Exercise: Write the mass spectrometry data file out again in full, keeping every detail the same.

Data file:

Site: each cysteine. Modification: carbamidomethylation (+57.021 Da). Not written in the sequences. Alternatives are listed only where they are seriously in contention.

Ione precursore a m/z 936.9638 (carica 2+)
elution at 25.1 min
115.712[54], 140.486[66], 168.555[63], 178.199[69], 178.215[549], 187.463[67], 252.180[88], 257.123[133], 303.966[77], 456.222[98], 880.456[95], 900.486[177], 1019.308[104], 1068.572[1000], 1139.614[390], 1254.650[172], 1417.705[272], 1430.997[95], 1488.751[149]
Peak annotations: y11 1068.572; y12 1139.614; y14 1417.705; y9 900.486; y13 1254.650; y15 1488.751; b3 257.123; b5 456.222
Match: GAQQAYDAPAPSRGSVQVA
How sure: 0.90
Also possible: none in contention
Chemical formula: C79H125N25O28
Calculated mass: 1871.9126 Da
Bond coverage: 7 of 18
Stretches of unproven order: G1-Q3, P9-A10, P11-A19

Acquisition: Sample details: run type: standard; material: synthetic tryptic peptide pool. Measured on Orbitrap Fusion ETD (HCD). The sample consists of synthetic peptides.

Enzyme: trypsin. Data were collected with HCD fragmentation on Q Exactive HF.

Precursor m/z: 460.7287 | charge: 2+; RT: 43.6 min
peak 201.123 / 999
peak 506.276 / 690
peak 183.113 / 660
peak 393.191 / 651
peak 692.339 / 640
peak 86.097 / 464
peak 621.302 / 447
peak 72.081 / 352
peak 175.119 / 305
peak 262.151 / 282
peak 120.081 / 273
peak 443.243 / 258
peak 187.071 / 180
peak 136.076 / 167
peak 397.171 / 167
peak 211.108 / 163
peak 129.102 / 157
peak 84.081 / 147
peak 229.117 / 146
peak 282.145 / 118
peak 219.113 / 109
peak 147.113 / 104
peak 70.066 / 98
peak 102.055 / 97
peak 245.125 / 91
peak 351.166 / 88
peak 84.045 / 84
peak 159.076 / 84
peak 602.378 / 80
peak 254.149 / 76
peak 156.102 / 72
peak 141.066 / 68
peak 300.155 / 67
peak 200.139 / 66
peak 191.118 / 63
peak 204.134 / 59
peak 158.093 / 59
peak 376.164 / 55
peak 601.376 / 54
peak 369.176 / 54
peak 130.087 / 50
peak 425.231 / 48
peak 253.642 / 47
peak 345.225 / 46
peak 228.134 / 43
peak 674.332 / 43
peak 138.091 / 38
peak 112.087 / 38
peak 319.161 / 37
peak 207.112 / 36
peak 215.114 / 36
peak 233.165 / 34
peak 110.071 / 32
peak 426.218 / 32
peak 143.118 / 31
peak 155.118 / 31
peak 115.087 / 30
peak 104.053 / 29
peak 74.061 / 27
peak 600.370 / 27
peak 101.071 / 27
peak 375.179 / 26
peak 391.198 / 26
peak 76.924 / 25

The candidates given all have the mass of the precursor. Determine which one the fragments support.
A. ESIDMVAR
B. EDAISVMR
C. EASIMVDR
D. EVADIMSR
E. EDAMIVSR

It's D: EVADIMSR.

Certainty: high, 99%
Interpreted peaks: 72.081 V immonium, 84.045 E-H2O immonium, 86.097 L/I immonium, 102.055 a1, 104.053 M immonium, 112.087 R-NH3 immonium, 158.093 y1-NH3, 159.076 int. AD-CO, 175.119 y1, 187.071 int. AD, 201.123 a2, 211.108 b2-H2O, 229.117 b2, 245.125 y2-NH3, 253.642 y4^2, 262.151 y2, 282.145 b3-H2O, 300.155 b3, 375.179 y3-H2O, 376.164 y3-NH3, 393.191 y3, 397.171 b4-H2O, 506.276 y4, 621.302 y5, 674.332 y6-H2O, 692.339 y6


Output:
Site: each cysteine. Modification: carbamidomethylation (+57.021 Da). Not written in the sequences. Alternatives are listed only where they are seriously in contention.

Ione precursore a m/z 936.9638 (carica 2+)
elution at 25.1 min
115.712[54], 140.486[66], 168.555[63], 178.199[69], 178.215[549], 187.463[67], 252.180[88], 257.123[133], 303.966[77], 456.222[98], 880.456[95], 900.486[177], 1019.308[104], 1068.572[1000], 1139.614[390], 1254.650[172], 1417.705[272], 1430.997[95], 1488.751[149]
Peak annotations: y11 1068.572; y12 1139.614; y14 1417.705; y9 900.486; y13 1254.650; y15 1488.751; b3 257.123; b5 456.222
Match: GAQQAYDAPAPSRGSVQVA
How sure: 0.90
Also possible: none in contention
Chemical formula: C79H125N25O28
Calculated mass: 1871.9126 Da
Bond coverage: 7 of 18
Stretches of unproven order: G1-Q3, P9-A10, P11-A19

Acquisition: Sample details: run type: standard; material: synthetic tryptic peptide pool. Measured on Orbitrap Fusion ETD (HCD). The sample consists of synthetic peptides.

Enzyme: trypsin. Data were collected with HCD fragmentation on Q Exactive HF.

Precursor m/z: 460.7287 | charge: 2+; RT: 43.6 min
peak 201.123 / 999
peak 506.276 / 690
peak 183.113 / 660
peak 393.191 / 651
peak 692.339 / 640
peak 86.097 / 464
peak 621.302 / 447
peak 72.081 / 352
peak 175.119 / 305
peak 262.151 / 282
peak 120.081 / 273
peak 443.243 / 258
peak 187.071 / 180
peak 136.076 / 167
peak 397.171 / 167
peak 211.108 / 163
peak 129.102 / 157
peak 84.081 / 147
peak 229.117 / 146
peak 282.145 / 118
peak 219.113 / 109
peak 147.113 / 104
peak 70.066 / 98
peak 102.055 / 97
peak 245.125 / 91
peak 351.166 / 88
peak 84.045 / 84
peak 159.076 / 84
peak 602.378 / 80
peak 254.149 / 76
peak 156.102 / 72
peak 141.066 / 68
peak 300.155 / 67
peak 200.139 / 66
peak 191.118 / 63
peak 204.134 / 59
peak 158.093 / 59
peak 376.164 / 55
peak 601.376 / 54
peak 369.176 / 54
peak 130.087 / 50
peak 425.231 / 48
peak 253.642 / 47
peak 345.225 / 46
peak 228.134 / 43
peak 674.332 / 43
peak 138.091 / 38
peak 112.087 / 38
peak 319.161 / 37
peak 207.112 / 36
peak 215.114 / 36
peak 233.165 / 34
peak 110.071 / 32
peak 426.218 / 32
peak 143.118 / 31
peak 155.118 / 31
peak 115.087 / 30
peak 104.053 / 29
peak 74.061 / 27
peak 600.370 / 27
peak 101.071 / 27
peak 375.179 / 26
peak 391.198 / 26
peak 76.924 / 25

The candidates given all have the mass of the precursor. Determine which one the fragments support.
A. ESIDMVAR
B. EDAISVMR
C. EASIMVDR
D. EVADIMSR
E. EDAMIVSR

It's D: EVADIMSR.

Certainty: high, 99%
Interpreted peaks: 72.081 V immonium, 84.045 E-H2O immonium, 86.097 L/I immonium, 102.055 a1, 104.053 M immonium, 112.087 R-NH3 immonium, 158.093 y1-NH3, 159.076 int. AD-CO, 175.119 y1, 187.071 int. AD, 201.123 a2, 211.108 b2-H2O, 229.117 b2, 245.125 y2-NH3, 253.642 y4^2, 262.151 y2, 282.145 b3-H2O, 300.155 b3, 375.179 y3-H2O, 376.164 y3-NH3, 393.191 y3, 397.171 b4-H2O, 506.276 y4, 621.302 y5, 674.332 y6-H2O, 692.339 y6